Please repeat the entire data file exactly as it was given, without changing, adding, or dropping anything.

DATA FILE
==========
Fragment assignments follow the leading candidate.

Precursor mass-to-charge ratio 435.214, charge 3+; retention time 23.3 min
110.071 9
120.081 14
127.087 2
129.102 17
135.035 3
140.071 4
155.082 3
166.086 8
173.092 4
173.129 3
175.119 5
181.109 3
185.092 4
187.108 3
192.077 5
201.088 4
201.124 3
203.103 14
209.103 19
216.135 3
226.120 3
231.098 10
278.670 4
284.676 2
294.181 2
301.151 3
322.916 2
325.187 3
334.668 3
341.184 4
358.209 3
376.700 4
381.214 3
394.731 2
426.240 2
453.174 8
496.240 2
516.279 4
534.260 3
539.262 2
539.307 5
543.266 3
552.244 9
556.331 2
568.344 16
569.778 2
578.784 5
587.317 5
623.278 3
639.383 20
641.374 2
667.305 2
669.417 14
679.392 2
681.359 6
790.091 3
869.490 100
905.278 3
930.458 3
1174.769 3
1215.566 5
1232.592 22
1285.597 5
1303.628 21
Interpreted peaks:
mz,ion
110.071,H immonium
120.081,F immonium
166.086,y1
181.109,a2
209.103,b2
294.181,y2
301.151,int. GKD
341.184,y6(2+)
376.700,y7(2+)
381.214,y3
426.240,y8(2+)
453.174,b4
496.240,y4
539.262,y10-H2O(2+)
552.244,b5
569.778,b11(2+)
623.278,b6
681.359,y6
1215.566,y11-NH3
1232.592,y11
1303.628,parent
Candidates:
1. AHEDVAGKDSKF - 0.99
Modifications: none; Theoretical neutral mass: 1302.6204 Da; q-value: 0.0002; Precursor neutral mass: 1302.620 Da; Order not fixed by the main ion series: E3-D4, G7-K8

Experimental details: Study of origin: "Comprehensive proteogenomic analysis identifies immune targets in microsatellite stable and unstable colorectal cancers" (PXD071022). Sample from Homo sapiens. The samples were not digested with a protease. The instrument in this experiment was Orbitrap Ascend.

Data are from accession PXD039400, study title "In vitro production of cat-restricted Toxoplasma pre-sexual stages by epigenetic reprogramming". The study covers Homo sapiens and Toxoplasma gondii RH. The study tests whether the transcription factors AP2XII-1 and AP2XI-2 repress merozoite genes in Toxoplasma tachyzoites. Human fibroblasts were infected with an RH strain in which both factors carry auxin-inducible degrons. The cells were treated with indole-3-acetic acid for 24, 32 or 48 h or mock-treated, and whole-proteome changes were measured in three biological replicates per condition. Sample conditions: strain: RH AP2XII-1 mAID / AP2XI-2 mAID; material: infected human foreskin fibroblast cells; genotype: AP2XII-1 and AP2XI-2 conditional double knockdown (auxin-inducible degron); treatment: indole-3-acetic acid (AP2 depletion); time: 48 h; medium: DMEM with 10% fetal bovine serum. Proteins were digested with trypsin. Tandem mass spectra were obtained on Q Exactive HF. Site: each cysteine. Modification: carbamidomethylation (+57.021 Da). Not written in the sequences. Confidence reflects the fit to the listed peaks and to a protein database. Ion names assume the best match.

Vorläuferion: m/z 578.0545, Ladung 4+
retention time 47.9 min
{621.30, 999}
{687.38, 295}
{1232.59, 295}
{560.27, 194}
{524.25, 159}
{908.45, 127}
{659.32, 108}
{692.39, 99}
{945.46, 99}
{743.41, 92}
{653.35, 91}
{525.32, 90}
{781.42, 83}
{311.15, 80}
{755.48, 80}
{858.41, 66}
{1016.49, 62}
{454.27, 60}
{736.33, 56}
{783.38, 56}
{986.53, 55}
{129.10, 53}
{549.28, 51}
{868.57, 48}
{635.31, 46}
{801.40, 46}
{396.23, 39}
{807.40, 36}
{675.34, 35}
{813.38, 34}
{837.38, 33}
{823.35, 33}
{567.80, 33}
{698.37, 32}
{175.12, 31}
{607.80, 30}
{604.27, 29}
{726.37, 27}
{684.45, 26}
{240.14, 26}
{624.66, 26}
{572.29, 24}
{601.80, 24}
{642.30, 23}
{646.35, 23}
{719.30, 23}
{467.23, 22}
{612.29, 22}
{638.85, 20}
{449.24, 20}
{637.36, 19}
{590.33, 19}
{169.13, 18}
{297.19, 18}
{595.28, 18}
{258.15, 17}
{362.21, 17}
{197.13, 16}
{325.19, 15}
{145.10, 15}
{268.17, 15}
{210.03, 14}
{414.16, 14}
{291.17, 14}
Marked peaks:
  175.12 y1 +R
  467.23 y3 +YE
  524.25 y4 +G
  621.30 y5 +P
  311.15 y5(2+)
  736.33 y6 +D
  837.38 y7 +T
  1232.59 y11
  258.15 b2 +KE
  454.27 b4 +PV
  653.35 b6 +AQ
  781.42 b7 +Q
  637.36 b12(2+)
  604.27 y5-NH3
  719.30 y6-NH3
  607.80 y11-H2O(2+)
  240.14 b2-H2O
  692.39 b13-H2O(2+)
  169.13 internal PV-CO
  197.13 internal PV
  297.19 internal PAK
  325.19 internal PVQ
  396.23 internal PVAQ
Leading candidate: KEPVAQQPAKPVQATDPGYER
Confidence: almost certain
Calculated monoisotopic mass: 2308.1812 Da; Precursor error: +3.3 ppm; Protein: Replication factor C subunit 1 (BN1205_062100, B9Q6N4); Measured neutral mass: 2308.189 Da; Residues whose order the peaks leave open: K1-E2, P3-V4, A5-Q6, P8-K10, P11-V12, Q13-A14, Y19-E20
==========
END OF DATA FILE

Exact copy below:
Fragment assignments follow the leading candidate.

Precursor mass-to-charge ratio 435.214, charge 3+; retention time 23.3 min
110.071 9
120.081 14
127.087 2
129.102 17
135.035 3
140.071 4
155.082 3
166.086 8
173.092 4
173.129 3
175.119 5
181.109 3
185.092 4
187.108 3
192.077 5
201.088 4
201.124 3
203.103 14
209.103 19
216.135 3
226.120 3
231.098 10
278.670 4
284.676 2
294.181 2
301.151 3
322.916 2
325.187 3
334.668 3
341.184 4
358.209 3
376.700 4
381.214 3
394.731 2
426.240 2
453.174 8
496.240 2
516.279 4
534.260 3
539.262 2
539.307 5
543.266 3
552.244 9
556.331 2
568.344 16
569.778 2
578.784 5
587.317 5
623.278 3
639.383 20
641.374 2
667.305 2
669.417 14
679.392 2
681.359 6
790.091 3
869.490 100
905.278 3
930.458 3
1174.769 3
1215.566 5
1232.592 22
1285.597 5
1303.628 21
Interpreted peaks:
mz,ion
110.071,H immonium
120.081,F immonium
166.086,y1
181.109,a2
209.103,b2
294.181,y2
301.151,int. GKD
341.184,y6(2+)
376.700,y7(2+)
381.214,y3
426.240,y8(2+)
453.174,b4
496.240,y4
539.262,y10-H2O(2+)
552.244,b5
569.778,b11(2+)
623.278,b6
681.359,y6
1215.566,y11-NH3
1232.592,y11
1303.628,parent
Candidates:
1. AHEDVAGKDSKF - 0.99
Modifications: none; Theoretical neutral mass: 1302.6204 Da; q-value: 0.0002; Precursor neutral mass: 1302.620 Da; Order not fixed by the main ion series: E3-D4, G7-K8

Experimental details: Study of origin: "Comprehensive proteogenomic analysis identifies immune targets in microsatellite stable and unstable colorectal cancers" (PXD071022). Sample from Homo sapiens. The samples were not digested with a protease. The instrument in this experiment was Orbitrap Ascend.

Data are from accession PXD039400, study title "In vitro production of cat-restricted Toxoplasma pre-sexual stages by epigenetic reprogramming". The study covers Homo sapiens and Toxoplasma gondii RH. The study tests whether the transcription factors AP2XII-1 and AP2XI-2 repress merozoite genes in Toxoplasma tachyzoites. Human fibroblasts were infected with an RH strain in which both factors carry auxin-inducible degrons. The cells were treated with indole-3-acetic acid for 24, 32 or 48 h or mock-treated, and whole-proteome changes were measured in three biological replicates per condition. Sample conditions: strain: RH AP2XII-1 mAID / AP2XI-2 mAID; material: infected human foreskin fibroblast cells; genotype: AP2XII-1 and AP2XI-2 conditional double knockdown (auxin-inducible degron); treatment: indole-3-acetic acid (AP2 depletion); time: 48 h; medium: DMEM with 10% fetal bovine serum. Proteins were digested with trypsin. Tandem mass spectra were obtained on Q Exactive HF. Site: each cysteine. Modification: carbamidomethylation (+57.021 Da). Not written in the sequences. Confidence reflects the fit to the listed peaks and to a protein database. Ion names assume the best match.

Vorläuferion: m/z 578.0545, Ladung 4+
retention time 47.9 min
{621.30, 999}
{687.38, 295}
{1232.59, 295}
{560.27, 194}
{524.25, 159}
{908.45, 127}
{659.32, 108}
{692.39, 99}
{945.46, 99}
{743.41, 92}
{653.35, 91}
{525.32, 90}
{781.42, 83}
{311.15, 80}
{755.48, 80}
{858.41, 66}
{1016.49, 62}
{454.27, 60}
{736.33, 56}
{783.38, 56}
{986.53, 55}
{129.10, 53}
{549.28, 51}
{868.57, 48}
{635.31, 46}
{801.40, 46}
{396.23, 39}
{807.40, 36}
{675.34, 35}
{813.38, 34}
{837.38, 33}
{823.35, 33}
{567.80, 33}
{698.37, 32}
{175.12, 31}
{607.80, 30}
{604.27, 29}
{726.37, 27}
{684.45, 26}
{240.14, 26}
{624.66, 26}
{572.29, 24}
{601.80, 24}
{642.30, 23}
{646.35, 23}
{719.30, 23}
{467.23, 22}
{612.29, 22}
{638.85, 20}
{449.24, 20}
{637.36, 19}
{590.33, 19}
{169.13, 18}
{297.19, 18}
{595.28, 18}
{258.15, 17}
{362.21, 17}
{197.13, 16}
{325.19, 15}
{145.10, 15}
{268.17, 15}
{210.03, 14}
{414.16, 14}
{291.17, 14}
Marked peaks:
  175.12 y1 +R
  467.23 y3 +YE
  524.25 y4 +G
  621.30 y5 +P
  311.15 y5(2+)
  736.33 y6 +D
  837.38 y7 +T
  1232.59 y11
  258.15 b2 +KE
  454.27 b4 +PV
  653.35 b6 +AQ
  781.42 b7 +Q
  637.36 b12(2+)
  604.27 y5-NH3
  719.30 y6-NH3
  607.80 y11-H2O(2+)
  240.14 b2-H2O
  692.39 b13-H2O(2+)
  169.13 internal PV-CO
  197.13 internal PV
  297.19 internal PAK
  325.19 internal PVQ
  396.23 internal PVAQ
Leading candidate: KEPVAQQPAKPVQATDPGYER
Confidence: almost certain
Calculated monoisotopic mass: 2308.1812 Da; Precursor error: +3.3 ppm; Protein: Replication factor C subunit 1 (BN1205_062100, B9Q6N4); Measured neutral mass: 2308.189 Da; Residues whose order the peaks leave open: K1-E2, P3-V4, A5-Q6, P8-K10, P11-V12, Q13-A14, Y19-E20